Romania fights Swedish investors over €85mn as EU law clashes with bilateral investment treaties

Romania fights Swedish investors over €85mn as EU law clashes with bilateral investment treaties
By Iulian Ernst in Bucharest March 1, 2016

The Micula brothers, two Swedish investors of Romanian origin, jubilantly announced on February 29 that that Romania will have to pay them €200mn under the final decision from the World Bank’s specialised court in a long-running dispute. The sum is equivalent to 0.13% of the country’s GDP and would put moderate pressure on the budget deficit.

However, the following day Romania’s finance ministry said that, on the contrary, Bucharest has to recover some €76mn from the investors. Both the Miculas and the government were right - but they were citing separate decisions from the World Bank’s International Centre for Settlement of Investment Disputes (ICSID) and the European Commission.

The origins of the dispute date back to 2005, when Romania repealed a preferential regime previously extended to investors in underdeveloped regions, after signing its Accession Treaty with the EU. However, Ioan and Viorel Micula claim that the regime, which included waivers for VAT, excise duties and some taxes, could not be repealed.

The brothers built up their business in the food and beverage industry in the early 90s, launching famous brands including Wonder Spring (Izvorul Minunilor) bottled water and Scandic Pop - vodka bottled in Tetrapack boxes.

They say they started their business with $20,000 worth of savings. However, their companies aggressively used fiscal credit, constantly ranking high in the list of large corporate debtors to the budget, immediately after large state-owned energy and mining companies. During a period of high inflation in the 1990s, amid unclear tax regulations and corrupt administration, their business expanded rapidly. Among their final deals with the state, the Micula brothers purchased more than a dozen hotels in seaside and mountain resorts in 2000-2002.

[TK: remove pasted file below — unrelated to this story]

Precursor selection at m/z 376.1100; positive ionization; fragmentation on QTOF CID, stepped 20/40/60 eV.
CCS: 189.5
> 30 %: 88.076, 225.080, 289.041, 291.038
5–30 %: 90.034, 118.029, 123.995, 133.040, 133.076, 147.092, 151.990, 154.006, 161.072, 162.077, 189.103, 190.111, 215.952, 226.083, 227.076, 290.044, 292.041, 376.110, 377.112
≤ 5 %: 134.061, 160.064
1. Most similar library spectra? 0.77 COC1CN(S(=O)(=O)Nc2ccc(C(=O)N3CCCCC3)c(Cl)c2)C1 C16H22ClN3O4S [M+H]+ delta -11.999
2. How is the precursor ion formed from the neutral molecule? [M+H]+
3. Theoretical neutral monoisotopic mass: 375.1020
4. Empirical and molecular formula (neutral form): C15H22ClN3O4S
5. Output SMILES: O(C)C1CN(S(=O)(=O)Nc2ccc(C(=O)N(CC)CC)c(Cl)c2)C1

While successful in the early transition years, the low-cost brands developed by the Micula brothers lost market share as the purchasing power of Romanians increased after 2005. After the country signed the Accession Treaty with the European Union, not only did the Micula brothers lose their preferential regime, but the strengthening of the local currency made the market more appealing for foreign producers. In a sign of the decline of their businesses, the Micula brothers never refurbished the hotels they purchased before 2005.  

In claiming the €200mn from Romanian state (€85mn principal plus interest and penalties), the Micula brothers and their firms invoked a treaty signed in 2002 between Romania and Sweden on the protection of mutual investments. The ICSID admitted the Micula brothers’ claims and ruled in December 2013 that Romania owed them €85mn - the value of the benefits they did not receive after the preferential regime was repealed, which was an unlawful move by the Romanian government, in the ICSID’s opinion.

However, Romania’s government claims it does not owe any money to the Micula brothers, despite losing an attempt to have the ICSID ruling annulled in February 2016.

The government said in a February 29 statement that rather than owing €200mn to the Micula brothers, following the ICSIS’s February 26 decision, it has to collect €85mn from them under an earlier European Commission decision.

The Romanian government claims that the sum it was ordered to pay to the Micula brothers by the ICSID in December 2013 was fully covered in 2014 by the outstanding debts of the Micula brothers’ companies to the state budget (€76mn) and by funds held in an account which had been frozen until the final EC decision on the case.

Meanwhile, the Micula brothers say the obligation set by the court has not been fulfilled and the Romanian government owes them over €200mn (principal plus penalties and interest accrued). The investors refused to accept the forgiveness of their firms’ debts to government’s budget as compensation. As a result, the value of their claims is constantly rising, having reached €200mn from €85mn initially.

Separately, the European Commission concluded in March 2015 that €85mn paid by Romania in compensation for the scheme breached EU state aid rules and therefore should be recovered, according to an EC press release issued on March 30. The beneficiaries were told to pay back all amounts already received.

However, the Micula brothers challenged the EC’s decision in court. They claim that the EC has no authority to decide on the state aid that was granted under a bilateral investment treaty preceding Romania’s EU membership. They also say that the EC has encouraged such agreements.